WMWA refuges are confidential, safe places staffed by supportive, trained workers. Claire Cook, our Refuge Co-ordinator for Worcestershire tells us what a typical day can involve…
A day in the life of a Refuge Support Worker
As a Refuge worker you can begin your day with a clear list of tasks, however that may change the moment you walk through the door. People often say to me that it must be really easy just sitting in an office all day. Yes my job is office based, but this office is in a refuge where families live their day to day lives after fleeing their homes, so it can come with many challenges, and many rewards.
Refuge workers wear lots of hats; support worker, cleaner, benefits advisor, maintenance worker, the list is endless. There really isn’t a typical day. I can be meeting with a client to do a 121 support session, accompanying someone to an appointment, making a call to housing, comforting someone who feels isolated from family and friends, cleaning a room, testing fire alarms, unblocking a sink and then smoothing over a disagreement between two residents. Fundamentally though, what a refuge worker’s job is, is to support and empower women and children, I work with them to improve their self-esteem, self-confidence – help them begin to understand what it is that they have been through and aid them on the steps to their recovery. I am a friendly face when they feel low, I listen when they want to be heard and I share in their excitement upon hearing good news.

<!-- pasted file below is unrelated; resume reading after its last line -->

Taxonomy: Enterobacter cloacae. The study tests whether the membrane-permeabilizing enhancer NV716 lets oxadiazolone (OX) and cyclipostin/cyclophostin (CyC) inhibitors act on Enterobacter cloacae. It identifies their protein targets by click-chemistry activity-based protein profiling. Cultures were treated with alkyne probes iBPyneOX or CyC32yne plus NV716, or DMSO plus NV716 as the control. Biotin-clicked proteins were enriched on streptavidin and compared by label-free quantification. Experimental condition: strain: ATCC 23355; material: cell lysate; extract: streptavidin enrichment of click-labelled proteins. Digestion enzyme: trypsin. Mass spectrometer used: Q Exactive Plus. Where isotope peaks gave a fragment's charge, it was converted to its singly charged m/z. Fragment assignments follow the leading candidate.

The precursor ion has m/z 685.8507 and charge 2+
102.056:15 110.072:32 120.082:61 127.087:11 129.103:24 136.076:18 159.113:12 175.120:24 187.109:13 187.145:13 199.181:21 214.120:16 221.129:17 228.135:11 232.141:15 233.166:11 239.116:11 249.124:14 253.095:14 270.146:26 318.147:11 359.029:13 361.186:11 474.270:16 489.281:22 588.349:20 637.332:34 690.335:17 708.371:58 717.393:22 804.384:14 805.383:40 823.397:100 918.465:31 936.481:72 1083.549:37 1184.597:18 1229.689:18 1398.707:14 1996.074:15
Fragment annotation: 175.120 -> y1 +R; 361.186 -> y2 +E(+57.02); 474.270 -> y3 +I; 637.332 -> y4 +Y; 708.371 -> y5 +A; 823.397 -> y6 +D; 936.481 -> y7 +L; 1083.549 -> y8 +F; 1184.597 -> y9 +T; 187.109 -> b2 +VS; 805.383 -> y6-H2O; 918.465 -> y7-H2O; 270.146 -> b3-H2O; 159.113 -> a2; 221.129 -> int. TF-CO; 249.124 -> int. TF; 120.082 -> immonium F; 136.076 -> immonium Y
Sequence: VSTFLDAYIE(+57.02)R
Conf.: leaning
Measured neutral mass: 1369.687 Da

Every day I feel blessed to do this job. It can be emotional, good and bad, but it is also a privilege to work in an environment where women support women. Unlikely relationships develop between residents and lifelong friendships are formed, children play together and women start to smile again.
And then in the blink of an eye, it’s the end of the working day, and it will be completely different tomorrow.
Visit Refuge to find out more about our Refuge service and support.